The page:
I think we tend to forget that retirement is kind of a recent invention. Before the 1930s, there was n0 Social Security. Until then, you worked until you were no longer capable of labor. At that point, you were either dead or your family supported you. Cheery, eh?
For a relatively new idea, retirement sure caught on quickly. In under 80 years, it’s become accepted that just about everyone will retire and live on savings and/or Social Security.
But is that idea changing again?
This recession shook a lot of people to their financial cores. Houses and jobs were lost; investment values went subterranean. Some people raided retirement accounts — either before or during the bubble — and have to face those consequences. Others just decreased/stopped their retirement contributions. Even people who kept everything together suffered: When your portfolio plummets for several quarters, compound interest isn’t doing you a whole lot of good.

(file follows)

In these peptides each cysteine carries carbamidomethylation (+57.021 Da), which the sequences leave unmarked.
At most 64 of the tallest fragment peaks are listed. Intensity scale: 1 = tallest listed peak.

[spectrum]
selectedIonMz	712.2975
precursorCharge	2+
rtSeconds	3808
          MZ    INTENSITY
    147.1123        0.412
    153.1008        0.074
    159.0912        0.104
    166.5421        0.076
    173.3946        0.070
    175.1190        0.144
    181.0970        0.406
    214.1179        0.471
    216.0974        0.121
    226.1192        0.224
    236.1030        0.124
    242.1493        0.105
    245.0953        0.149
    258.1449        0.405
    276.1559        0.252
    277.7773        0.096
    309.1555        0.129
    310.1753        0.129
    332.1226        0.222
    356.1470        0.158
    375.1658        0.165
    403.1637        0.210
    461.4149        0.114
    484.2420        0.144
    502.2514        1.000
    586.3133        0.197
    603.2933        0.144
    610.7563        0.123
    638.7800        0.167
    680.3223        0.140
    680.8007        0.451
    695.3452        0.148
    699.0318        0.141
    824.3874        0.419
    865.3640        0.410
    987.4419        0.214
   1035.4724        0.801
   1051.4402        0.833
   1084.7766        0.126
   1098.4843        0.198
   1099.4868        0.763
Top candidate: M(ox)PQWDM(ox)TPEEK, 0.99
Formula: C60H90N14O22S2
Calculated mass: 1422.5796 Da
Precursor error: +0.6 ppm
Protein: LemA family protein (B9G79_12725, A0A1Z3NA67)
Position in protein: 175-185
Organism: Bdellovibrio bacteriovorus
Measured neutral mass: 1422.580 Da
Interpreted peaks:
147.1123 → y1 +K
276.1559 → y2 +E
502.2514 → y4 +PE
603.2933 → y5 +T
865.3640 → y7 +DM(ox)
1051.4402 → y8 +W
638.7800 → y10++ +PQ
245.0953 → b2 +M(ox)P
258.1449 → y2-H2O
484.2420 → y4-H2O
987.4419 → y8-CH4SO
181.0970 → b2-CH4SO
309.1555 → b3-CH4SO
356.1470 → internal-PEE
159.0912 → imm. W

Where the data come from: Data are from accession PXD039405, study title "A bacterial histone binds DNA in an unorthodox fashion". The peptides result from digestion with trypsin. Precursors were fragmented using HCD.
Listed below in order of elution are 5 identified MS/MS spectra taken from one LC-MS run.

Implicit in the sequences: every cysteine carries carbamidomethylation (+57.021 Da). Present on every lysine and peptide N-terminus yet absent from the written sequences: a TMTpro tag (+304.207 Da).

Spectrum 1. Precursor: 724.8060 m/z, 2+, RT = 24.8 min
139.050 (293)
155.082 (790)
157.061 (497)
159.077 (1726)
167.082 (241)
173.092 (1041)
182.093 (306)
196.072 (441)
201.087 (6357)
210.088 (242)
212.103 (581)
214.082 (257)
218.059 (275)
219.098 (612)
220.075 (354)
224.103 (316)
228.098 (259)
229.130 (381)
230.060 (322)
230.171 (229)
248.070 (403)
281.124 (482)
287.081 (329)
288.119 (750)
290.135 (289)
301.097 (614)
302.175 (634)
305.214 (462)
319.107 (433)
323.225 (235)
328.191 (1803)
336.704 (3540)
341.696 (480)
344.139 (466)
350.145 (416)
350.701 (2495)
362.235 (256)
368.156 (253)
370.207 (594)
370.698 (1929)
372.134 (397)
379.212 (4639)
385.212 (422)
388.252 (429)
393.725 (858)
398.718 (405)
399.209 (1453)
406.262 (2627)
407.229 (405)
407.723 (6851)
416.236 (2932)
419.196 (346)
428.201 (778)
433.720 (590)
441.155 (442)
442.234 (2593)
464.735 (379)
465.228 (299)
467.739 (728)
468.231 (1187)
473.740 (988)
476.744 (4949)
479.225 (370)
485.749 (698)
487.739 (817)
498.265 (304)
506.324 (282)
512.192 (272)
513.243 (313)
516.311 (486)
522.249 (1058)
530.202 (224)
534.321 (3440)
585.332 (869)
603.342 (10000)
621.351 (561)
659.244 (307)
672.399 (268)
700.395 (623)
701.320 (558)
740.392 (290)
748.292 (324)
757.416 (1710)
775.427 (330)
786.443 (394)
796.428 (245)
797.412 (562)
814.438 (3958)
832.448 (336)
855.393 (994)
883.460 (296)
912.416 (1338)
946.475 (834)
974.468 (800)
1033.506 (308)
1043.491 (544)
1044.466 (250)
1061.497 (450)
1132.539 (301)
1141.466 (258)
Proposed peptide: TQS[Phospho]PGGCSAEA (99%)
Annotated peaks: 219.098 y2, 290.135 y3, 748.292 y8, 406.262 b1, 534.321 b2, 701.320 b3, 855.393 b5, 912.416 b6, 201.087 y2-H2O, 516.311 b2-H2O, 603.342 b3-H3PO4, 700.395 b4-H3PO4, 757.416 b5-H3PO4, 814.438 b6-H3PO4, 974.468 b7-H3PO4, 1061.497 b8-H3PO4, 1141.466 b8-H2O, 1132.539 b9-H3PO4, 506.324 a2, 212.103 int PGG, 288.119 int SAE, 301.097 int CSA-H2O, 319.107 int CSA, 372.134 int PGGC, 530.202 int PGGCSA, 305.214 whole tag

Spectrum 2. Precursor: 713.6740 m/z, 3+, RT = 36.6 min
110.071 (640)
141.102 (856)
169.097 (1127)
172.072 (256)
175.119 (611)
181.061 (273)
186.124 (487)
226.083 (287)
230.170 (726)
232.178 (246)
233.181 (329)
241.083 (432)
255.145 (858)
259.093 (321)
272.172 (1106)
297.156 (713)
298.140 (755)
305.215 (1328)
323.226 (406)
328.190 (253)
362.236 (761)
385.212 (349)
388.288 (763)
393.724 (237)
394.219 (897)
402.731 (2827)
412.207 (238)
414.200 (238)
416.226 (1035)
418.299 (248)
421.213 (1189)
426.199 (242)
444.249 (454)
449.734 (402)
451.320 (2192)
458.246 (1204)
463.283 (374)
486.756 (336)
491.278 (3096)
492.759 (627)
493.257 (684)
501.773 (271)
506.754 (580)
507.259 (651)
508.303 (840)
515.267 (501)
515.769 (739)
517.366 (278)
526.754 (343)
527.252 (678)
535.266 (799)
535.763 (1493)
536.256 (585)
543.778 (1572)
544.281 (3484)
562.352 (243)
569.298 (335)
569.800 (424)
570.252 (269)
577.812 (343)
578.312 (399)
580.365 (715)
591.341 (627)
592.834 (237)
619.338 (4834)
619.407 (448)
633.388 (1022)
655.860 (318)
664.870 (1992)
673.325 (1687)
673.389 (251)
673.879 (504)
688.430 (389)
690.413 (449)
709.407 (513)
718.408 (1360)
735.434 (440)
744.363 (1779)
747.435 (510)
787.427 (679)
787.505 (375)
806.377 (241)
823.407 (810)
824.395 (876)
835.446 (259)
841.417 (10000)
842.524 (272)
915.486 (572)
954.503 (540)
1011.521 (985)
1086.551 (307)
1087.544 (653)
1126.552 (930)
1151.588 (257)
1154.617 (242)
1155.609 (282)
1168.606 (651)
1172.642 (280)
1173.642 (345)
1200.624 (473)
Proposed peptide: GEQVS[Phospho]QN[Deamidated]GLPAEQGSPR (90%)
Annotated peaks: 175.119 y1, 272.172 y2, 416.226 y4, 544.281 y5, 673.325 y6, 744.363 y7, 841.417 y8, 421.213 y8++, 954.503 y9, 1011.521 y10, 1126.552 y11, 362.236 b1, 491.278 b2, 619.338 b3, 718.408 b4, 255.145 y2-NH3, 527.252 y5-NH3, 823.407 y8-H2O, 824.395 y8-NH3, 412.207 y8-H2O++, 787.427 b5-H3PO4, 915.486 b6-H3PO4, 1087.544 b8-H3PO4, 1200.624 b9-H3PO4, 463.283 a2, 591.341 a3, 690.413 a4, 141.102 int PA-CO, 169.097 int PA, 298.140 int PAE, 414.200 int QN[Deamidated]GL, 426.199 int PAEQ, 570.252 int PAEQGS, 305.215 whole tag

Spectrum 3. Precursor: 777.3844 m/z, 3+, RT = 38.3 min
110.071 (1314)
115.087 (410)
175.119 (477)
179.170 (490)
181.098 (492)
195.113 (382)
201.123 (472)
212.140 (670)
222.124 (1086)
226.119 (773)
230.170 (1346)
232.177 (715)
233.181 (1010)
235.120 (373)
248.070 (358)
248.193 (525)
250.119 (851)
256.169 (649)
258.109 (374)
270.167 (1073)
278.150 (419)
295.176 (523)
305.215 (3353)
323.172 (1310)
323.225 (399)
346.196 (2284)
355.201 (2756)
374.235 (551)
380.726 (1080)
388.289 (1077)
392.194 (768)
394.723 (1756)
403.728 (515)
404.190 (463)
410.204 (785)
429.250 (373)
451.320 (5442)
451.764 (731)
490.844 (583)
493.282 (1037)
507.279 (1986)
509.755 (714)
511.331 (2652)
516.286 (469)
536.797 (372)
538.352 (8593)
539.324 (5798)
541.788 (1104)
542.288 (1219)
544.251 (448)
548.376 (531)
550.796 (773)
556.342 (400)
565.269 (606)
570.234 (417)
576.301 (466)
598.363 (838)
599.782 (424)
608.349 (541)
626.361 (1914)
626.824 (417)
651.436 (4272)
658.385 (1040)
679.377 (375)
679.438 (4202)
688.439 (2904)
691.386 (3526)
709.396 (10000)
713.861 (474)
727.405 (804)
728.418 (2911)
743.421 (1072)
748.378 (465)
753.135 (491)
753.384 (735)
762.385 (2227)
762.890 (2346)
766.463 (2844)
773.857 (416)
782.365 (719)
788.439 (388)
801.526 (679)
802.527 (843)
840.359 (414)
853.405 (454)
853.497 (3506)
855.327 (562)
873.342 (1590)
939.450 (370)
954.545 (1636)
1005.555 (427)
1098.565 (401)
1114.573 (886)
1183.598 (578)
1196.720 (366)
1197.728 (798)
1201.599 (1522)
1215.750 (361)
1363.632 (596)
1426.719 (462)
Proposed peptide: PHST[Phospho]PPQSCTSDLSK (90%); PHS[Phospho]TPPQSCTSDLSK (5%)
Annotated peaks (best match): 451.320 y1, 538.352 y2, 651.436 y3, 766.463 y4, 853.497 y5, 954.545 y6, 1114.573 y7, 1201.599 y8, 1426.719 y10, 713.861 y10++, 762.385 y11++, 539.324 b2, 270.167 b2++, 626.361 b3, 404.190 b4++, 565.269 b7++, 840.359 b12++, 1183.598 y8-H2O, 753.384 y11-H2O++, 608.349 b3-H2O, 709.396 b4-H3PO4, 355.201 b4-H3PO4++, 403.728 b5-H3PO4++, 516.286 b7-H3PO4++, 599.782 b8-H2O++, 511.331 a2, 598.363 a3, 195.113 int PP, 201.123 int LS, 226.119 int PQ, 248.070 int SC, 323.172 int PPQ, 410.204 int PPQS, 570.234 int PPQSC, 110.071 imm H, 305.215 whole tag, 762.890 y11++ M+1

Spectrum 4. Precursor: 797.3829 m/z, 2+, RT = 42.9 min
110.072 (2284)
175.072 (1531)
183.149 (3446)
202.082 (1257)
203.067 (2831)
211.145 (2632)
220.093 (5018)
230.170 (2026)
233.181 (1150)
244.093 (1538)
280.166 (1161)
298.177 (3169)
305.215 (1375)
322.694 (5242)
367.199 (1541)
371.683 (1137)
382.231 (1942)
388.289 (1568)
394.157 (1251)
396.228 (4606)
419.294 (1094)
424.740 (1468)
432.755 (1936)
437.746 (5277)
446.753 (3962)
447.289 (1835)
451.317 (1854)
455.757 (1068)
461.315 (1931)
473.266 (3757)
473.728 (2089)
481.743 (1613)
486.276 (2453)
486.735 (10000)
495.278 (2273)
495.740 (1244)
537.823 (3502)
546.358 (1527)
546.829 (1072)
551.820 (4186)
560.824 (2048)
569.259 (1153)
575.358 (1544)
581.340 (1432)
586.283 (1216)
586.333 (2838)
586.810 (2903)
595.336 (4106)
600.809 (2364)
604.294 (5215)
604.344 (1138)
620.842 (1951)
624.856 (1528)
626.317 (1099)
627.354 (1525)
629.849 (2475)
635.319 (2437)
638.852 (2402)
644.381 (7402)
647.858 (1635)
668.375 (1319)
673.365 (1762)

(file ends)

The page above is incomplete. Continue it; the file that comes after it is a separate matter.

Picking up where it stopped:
All this is on top of the fact that Americans were woefully under-preparing for retirement — even when times were good.
With all the financial carnage that’s occurred, will retirement even be plausible for current generations? Can people really make up for all this lost time?